Politicians who discourage participation by immigrants jeopardize the federal support needed to accommodate them. Hispanic groups like the National Association of Latino Elected and Appointed Officials get this and are promoting a Spanish-language census campaign around the slogan “It’s time! Make yourself count!”

The National Coalition of Latino Clergy and Christian Leaders has taken the opposite approach, suggesting illegal immigrants refuse to participate in the census to draw attention to needed immigration reform. In a sign this might not be an effective strategy, they seem to have aligned their means, if not their end, with David Vitter (whose own campaign aligns poorly with other Republicans who want help paying for immigrants if no one will stop them from coming).

All of which suggests it makes little sense — or, rather, is just too hard — to politicize the census.

Sign up for our free e-newsletter.

Are you on Facebook? Become our fan.

Follow us on Twitter.

Add our news to your site.

Emily Badger
Emily Badger is a freelance writer living in the Washington, D.C. area who has contributed to The New York Times, International Herald Tribune and The Christian Science Monitor. She previously covered college sports for the Orlando Sentinel and lived and reported in France.

More From Emily Badger

A weekly roundup of the best of Pacific Standard and PSmag.com, delivered straight to your inbox.

Recent Posts

December 20 • 10:28 AM

Flare-Ups

Are my emotions making me ill?


December 19 • 4:00 PM

How a Drug Policy Reform Organization Thinks of the Children

This valuable, newly updated resource for parents is based in the real world.


December 19 • 2:00 PM

Where Did the Ouija Board Come From?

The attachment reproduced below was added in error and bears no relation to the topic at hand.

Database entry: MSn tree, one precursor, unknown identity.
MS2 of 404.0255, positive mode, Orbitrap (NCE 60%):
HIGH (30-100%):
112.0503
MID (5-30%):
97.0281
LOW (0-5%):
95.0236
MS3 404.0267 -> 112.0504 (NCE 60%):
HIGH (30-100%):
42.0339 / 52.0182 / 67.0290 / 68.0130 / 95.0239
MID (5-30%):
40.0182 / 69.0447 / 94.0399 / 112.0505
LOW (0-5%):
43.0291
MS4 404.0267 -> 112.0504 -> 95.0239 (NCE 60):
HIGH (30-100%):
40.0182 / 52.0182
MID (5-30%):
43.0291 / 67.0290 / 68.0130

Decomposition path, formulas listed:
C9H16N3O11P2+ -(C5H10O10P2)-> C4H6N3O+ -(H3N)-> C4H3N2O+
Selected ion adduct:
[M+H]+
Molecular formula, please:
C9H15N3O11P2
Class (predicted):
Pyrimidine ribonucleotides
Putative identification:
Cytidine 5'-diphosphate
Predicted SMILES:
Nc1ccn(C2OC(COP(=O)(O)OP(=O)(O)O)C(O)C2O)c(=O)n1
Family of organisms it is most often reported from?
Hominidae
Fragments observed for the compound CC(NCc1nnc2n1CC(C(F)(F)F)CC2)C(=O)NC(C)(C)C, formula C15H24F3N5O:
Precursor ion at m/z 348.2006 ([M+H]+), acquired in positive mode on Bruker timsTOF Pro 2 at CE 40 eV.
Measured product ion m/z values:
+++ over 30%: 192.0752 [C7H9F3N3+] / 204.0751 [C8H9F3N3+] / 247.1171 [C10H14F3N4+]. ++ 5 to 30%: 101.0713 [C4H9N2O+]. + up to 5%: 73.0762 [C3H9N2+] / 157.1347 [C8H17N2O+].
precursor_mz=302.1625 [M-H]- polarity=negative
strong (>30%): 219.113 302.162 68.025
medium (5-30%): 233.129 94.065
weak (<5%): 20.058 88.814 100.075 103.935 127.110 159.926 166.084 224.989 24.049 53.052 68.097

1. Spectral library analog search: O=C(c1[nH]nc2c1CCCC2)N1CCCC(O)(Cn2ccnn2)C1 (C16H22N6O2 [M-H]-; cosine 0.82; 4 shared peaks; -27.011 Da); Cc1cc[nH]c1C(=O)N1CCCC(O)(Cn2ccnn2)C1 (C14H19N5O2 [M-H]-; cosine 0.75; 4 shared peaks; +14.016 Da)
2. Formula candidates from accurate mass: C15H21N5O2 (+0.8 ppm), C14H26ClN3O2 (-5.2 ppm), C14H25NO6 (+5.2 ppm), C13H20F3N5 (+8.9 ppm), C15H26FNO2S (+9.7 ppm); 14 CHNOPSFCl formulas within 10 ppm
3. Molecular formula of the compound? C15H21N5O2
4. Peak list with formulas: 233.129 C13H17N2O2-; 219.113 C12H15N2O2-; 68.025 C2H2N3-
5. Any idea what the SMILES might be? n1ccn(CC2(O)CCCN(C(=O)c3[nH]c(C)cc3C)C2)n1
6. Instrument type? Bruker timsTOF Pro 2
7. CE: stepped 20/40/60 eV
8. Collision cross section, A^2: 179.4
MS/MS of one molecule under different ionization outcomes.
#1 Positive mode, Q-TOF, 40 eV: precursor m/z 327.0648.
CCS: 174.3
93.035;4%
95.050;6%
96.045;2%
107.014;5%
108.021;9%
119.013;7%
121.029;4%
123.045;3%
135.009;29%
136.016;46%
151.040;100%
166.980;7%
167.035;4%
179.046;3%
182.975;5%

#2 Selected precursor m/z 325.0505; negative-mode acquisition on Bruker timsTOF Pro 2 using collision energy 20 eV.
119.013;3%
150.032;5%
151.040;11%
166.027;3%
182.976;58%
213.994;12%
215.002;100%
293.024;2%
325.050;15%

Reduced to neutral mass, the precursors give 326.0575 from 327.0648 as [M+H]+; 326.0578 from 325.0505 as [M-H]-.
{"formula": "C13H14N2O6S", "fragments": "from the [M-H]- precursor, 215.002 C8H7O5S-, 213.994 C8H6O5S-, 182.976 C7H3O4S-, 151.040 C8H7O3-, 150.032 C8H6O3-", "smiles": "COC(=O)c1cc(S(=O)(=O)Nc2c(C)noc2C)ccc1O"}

It wasn’t just a toy.


December 19 • 12:00 PM

Social Scientists Can Do More to Eradicate Racial Oppression

Using our knowledge of social systems, all social scientists—black or white, race scholar or not—have an opportunity to challenge white privilege.


December 19 • 10:17 AM

How Scientists Contribute to Bad Science Reporting

By not taking university press officers and research press releases seriously, scientists are often complicit in the media falsehoods they so often deride.


December 19 • 10:00 AM

Pentecostalism in West Africa: A Boon or Barrier to Disease?

How has Ghana stayed Ebola-free despite being at high risk for infection? A look at their American-style Pentecostalism, a religion that threatens to do more harm than good.


December 19 • 8:00 AM

Don’t Text and Drive—Especially If You’re Old

A new study shows that texting while driving becomes even more dangerous with age.


December 19 • 6:12 AM

All That ‘Call of Duty’ With Your Friends Has Not Made You a More Violent Person

But all that solo Call of Duty has.


December 19 • 4:00 AM

Food for Thought: WIC Works

New research finds participation in the federal WIC program, which subsidizes healthy foods for young children, is linked with stronger cognitive development and higher test scores.


December 18 • 4:00 PM

How I Navigated Life as a Newly Sober Mom

Saying “no” to my kids was harder than saying “no” to alcohol. But for their sake and mine, I had to learn to put myself first sometimes.


December 18 • 2:00 PM

Women in Apocalyptic Fiction Shaving Their Armpits

Because our interest in realism apparently only goes so far.


December 18 • 12:00 PM

The Paradox of Choice, 10 Years Later

Paul Hiebert talks to psychologist Barry Schwartz about how modern trends—social media, FOMO, customer review sites—fit in with arguments he made a decade ago in his highly influential book, The Paradox of Choice: Why More Is Less.